Matthew Henry Commentary

    Verses 1-3 -
    God spake to his ancient people at sundry times, through successiv generations, and in divers manners, as he thought proper; sometimes by personal directions, sometimes by dreams, sometimes by visions sometimes by Divine influences on the minds of the prophets. The gospe revelation is excellent above the former; in that it is a revelatio which God has made by his Son. In beholding the power, wisdom, an goodness of the Lord Jesus Christ, we behold the power, wisdom, an goodness of the Father, Joh 14:7; the fulness of the Godhead dwells not typically, or in a figure, but really, in him. When, on the fall of man, the world was breaking to pieces under the wrath and curse of God the Son of God, undertaking the work of redemption, sustained it by his almighty power and goodness. From the glory of the person and office of Christ, we proceed to the glory of his grace. The glory of His perso and nature, gave to his sufferings such merit as was a ful satisfaction to the honour of God, who suffered an infinite injury an affront by the sins of men. We never can be thankful enough that God has in so many ways, and with such increasing clearness, spoken to u fallen sinners concerning salvation. That he should by himself cleans us from our sins is a wonder of love beyond our utmost powers of admiration, gratitude, and praise.

    Greek Textus Receptus

    3739 ων 5607 5752 απαυγασμα 541 της 3588 δοξης 1391 και 2532 χαρακτηρ 5481 της 3588 υποστασεως 5287 αυτου 846 φερων 5342 5723 τε 5037 τα 3588 παντα 3956 τω 3588 ρηματι 4487 της 3588 δυναμεως 1411 αυτου 846 δι 1223 εαυτου 1438 καθαρισμον 2512 ποιησαμενος 4160 5671 των 3588 αμαρτιων 266 ημων 2257 εκαθισεν 2523 5656 εν 1722 δεξια 1188 της 3588 μεγαλωσυνης 3172 εν 1722 υψηλοις 5308

    Vincent's NT Word Studies

    3. Being (wn). Representing absolute being. See on
    John i. 1. Christ's absolute being is exhibited in two aspects, which follow: The brightness of his glory (apaugasma thv doxhv autou). Of God's glory. For brightness rend. effulgence. jApaugasma, N.T.o . LXX, only Wisd. vii. 26. o Class. It is an Alexandrian word, and occurs in Philo. 165 Interpretation is divided between effulgence and reflection. 166 Effulgence or outraying accords better with the thought of the passage; for the writer is treating of the preincarnate Son; and, as Alford justly remarks, "the Son of God is, in this his essential majesty, the expression and the sole expression of the divine light; not, as in his incarnation, its reflection." The consensus of the Greek fathers to this effect is of great weight. The meaning then is, that the Son is the outraying of the divine glory, exhibiting in himself the glory and majesty of the divine Being. "God lets his glory issue from himself, so that there arises thereby a light-being like himself" (Weiss). Doxa glory is the expression of the divine attributes collectively. It is the unfolded fullness of the divine perfections, differing from morfh qeou form of God (Philip. ii. 6), in that morfh is the immediate, proper, personal investiture of the divine essence. Doxa is attached to deity. morfh is identified with the inmost being of deity Doxa is used of various visible displays of divine light and splendor, as Exod. xxiv. 17; Deut. v. 24; Exod. xl. 34; Num. xiv. 10, 15; xix. 42; Ezekiel x. 4; xliii. 4. 5; l. 28, in 23; Lev. ix. 23, etc. We come nearer to the sense of the word in this passage in the story of Moses's vision of the divine glory, Exod. xxxiii. 18-23; xxxiv. 5, 7.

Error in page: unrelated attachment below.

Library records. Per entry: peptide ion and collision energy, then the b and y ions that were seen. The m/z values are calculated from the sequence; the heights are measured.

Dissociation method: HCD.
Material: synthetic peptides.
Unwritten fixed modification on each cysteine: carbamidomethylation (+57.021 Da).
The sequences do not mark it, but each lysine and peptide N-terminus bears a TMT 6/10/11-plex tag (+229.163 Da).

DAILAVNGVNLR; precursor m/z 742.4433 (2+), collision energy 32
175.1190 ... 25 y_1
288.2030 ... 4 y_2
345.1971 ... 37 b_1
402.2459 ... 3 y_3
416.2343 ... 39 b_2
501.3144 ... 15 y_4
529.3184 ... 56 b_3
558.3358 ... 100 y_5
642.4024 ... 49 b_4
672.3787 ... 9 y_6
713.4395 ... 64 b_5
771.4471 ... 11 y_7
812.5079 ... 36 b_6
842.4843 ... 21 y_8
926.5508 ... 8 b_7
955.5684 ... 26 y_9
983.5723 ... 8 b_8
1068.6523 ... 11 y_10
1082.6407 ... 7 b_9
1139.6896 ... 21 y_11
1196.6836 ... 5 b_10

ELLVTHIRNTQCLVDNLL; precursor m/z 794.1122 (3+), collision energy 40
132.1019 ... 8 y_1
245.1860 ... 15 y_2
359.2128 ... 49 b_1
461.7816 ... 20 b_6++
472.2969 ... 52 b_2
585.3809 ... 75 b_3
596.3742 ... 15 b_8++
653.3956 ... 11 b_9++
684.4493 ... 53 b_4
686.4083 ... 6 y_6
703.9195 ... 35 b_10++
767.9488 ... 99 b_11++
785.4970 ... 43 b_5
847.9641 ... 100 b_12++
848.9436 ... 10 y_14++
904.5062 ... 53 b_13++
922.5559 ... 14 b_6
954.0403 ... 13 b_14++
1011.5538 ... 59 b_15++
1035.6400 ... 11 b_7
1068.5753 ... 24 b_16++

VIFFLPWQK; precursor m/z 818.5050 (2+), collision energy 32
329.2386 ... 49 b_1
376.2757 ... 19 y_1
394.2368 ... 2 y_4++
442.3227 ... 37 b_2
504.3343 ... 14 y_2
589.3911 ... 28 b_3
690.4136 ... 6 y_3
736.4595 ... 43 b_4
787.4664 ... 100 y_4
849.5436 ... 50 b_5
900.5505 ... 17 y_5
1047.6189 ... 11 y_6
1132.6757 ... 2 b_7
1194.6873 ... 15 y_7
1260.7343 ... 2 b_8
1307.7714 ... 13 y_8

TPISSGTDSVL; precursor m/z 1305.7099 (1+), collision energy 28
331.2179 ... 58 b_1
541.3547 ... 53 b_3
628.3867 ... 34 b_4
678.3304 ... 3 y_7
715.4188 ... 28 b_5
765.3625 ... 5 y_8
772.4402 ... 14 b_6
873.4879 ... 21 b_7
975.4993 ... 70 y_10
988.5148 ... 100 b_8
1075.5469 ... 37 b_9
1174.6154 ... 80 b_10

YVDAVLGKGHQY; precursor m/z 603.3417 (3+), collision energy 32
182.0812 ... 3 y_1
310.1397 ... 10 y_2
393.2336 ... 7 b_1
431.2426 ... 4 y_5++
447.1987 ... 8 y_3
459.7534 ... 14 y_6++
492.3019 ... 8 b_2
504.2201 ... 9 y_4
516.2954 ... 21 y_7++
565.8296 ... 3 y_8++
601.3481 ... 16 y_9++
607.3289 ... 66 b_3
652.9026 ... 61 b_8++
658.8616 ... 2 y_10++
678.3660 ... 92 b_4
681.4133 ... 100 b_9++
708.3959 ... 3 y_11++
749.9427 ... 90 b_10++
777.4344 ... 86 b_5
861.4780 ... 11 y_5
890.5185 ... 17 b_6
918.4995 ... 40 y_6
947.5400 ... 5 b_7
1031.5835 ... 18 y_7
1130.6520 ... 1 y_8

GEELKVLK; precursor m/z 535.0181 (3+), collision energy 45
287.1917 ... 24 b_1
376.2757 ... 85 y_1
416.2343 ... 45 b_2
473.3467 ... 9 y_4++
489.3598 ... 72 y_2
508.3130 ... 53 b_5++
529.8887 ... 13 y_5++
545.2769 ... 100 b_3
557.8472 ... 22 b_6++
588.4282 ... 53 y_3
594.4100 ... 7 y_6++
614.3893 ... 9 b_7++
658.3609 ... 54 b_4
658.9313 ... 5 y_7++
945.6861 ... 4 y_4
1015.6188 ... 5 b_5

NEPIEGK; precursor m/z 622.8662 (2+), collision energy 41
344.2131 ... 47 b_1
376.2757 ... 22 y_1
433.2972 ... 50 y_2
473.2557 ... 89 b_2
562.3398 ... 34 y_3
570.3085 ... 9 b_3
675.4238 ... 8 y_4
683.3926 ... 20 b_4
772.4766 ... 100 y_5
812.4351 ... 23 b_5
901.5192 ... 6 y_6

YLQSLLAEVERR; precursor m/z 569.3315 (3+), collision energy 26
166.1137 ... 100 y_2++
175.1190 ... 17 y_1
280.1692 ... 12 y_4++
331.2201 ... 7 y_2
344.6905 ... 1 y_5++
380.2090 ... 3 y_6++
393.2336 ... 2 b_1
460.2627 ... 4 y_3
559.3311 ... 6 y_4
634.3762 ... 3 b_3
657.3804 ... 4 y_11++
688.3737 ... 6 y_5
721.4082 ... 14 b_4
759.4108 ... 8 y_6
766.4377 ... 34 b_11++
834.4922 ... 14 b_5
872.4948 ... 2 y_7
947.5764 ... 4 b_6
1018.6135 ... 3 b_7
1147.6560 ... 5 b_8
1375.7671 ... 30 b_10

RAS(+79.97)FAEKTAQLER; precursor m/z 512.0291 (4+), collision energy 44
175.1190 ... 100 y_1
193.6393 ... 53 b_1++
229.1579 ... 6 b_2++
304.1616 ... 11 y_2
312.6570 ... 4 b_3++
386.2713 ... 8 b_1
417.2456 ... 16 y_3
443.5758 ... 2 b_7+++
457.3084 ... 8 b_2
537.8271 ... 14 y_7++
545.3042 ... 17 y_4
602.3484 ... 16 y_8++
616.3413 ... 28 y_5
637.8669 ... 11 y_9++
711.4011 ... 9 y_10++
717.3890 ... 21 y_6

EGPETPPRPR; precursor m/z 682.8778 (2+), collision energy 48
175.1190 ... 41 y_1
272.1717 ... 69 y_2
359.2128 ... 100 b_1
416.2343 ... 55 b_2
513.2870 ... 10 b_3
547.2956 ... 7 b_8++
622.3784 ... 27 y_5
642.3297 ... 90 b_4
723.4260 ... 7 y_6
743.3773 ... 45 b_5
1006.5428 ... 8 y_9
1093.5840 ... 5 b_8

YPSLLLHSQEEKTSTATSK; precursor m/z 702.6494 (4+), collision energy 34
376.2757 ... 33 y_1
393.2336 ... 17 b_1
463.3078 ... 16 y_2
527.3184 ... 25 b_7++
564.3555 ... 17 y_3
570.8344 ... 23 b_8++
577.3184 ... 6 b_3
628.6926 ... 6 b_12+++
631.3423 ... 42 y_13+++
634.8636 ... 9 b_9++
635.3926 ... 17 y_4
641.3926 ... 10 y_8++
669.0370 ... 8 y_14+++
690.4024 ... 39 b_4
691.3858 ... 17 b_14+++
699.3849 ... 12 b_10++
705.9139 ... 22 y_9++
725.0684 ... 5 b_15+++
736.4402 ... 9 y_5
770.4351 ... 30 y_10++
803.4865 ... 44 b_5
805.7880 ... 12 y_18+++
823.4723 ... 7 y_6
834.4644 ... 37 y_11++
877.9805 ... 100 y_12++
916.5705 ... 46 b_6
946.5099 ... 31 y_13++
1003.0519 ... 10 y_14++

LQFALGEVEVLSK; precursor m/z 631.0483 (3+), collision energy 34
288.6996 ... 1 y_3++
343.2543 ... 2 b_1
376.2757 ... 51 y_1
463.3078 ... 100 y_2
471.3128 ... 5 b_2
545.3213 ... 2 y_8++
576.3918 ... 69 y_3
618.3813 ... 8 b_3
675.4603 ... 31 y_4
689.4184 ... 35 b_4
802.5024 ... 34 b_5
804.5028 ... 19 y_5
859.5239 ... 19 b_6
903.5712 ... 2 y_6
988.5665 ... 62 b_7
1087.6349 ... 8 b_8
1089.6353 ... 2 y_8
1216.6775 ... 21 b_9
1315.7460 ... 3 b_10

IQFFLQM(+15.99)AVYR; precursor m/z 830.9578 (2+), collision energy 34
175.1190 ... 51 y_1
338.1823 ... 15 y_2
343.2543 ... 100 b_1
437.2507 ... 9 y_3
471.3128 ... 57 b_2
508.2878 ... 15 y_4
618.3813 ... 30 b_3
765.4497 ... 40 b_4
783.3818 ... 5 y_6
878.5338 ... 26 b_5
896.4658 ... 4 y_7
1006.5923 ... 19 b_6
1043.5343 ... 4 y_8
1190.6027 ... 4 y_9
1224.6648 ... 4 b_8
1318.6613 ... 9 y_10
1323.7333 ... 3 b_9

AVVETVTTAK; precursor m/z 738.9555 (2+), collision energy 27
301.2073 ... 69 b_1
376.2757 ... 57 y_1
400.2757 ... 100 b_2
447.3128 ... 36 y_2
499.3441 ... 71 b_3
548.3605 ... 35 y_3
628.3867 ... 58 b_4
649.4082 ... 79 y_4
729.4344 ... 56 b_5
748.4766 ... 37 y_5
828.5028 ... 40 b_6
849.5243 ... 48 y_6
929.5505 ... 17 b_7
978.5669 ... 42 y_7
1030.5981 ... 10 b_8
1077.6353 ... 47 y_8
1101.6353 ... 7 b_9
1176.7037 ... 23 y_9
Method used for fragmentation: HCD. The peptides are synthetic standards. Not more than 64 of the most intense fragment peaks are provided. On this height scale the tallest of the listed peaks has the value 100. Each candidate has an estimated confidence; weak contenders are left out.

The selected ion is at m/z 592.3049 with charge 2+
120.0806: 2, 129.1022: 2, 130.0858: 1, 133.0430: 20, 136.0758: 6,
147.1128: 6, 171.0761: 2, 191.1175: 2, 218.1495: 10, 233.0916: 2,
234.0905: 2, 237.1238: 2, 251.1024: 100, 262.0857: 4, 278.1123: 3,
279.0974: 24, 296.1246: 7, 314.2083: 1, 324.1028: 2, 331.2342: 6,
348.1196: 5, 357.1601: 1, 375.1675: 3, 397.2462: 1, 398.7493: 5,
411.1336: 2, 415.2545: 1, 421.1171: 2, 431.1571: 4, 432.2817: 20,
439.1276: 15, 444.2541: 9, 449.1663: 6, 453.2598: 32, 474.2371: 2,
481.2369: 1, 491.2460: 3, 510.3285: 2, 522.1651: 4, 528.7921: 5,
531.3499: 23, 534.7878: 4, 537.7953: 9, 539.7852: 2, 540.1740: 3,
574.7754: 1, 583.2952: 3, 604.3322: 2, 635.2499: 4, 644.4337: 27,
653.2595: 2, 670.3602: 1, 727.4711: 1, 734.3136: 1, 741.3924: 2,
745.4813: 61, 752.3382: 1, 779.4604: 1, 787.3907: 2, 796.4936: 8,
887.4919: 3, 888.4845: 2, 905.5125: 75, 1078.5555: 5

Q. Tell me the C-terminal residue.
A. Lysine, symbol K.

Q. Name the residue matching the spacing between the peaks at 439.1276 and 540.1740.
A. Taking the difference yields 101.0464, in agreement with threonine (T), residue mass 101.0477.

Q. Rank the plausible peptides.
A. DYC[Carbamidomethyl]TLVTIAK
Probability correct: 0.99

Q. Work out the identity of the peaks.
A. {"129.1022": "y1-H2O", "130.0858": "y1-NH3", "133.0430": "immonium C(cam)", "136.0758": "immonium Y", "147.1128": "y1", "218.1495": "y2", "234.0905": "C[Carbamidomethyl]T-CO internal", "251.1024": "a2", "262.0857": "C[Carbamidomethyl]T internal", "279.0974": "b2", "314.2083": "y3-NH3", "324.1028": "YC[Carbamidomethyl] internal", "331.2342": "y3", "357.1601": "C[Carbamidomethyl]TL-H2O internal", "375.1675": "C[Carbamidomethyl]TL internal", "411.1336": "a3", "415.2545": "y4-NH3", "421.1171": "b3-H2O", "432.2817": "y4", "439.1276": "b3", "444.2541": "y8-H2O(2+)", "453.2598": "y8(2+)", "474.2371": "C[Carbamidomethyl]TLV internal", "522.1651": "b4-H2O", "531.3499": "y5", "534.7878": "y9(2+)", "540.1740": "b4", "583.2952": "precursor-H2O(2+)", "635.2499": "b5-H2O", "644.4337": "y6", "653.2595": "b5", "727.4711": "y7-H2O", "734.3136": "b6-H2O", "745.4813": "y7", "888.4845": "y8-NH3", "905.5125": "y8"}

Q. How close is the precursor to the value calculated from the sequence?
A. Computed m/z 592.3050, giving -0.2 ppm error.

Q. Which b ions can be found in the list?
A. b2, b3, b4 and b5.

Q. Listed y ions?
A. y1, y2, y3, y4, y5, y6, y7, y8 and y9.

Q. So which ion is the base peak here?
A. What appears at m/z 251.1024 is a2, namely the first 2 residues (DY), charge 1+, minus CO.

The express image of his person (carakthr thv upostasewv autou) Rend the very image (or impress) of his substance The primary sense of uJpostasiv substance is something which stands underneath; foundation, ground of hope or confidence, and so assurance itself. In a philosophical sense, substantial nature; the real nature of anything which underlies and supports its outward form and properties. In N.T., 2 Cor. ix. 4, 11, 17, Heb. iii. 14; xi. 1, signifying in every instance ground of confidence or confidence In LXX, it represents fifteen different words, and, in some cases, it is hard to understand its meaning notably 1 Sam. xiii. 21 In Ruth i. 12, Psalm xxxvii. 8, Ezek. xix. 5, it means ground of hope. in Judg. vi. 4, Wisd. xvi. 21, sustenance in Psalm xxxviii. 5; cxxxvi. 15, the substance or material of the human frame: in 1 Sam. xiii. 23; Ezek. xxvi. 11, an outpost or garrison: in Deut. xi. 6; Job xxii. 20, possessions. The theological sense, person, is later than the apostolic age. Here, substantial nature, essence. Carakthr from carassein to engrave or inscribe, originally a graving-tool; also the die on which a device is cut. It seems to have lost that meaning, and always signifies the impression made by the die or graver. Hence, mark, stamp, as the image on a coin (so often) which indicates its nature and value, or the device impressed by a signet. N.T.o . LXX, Lev. xiii. 28; 2 Macc. iv. 10; 4 Macc. xv. 4. The kindred caragma mark, Acts xvii. 29; Apoc. xiii. 16, 17. Here the essential being of God is conceived as setting its distinctive stamp upon Christ, coming into definite and characteristic expression in his person, so that the Son bears the exact impress of the divine nature and character.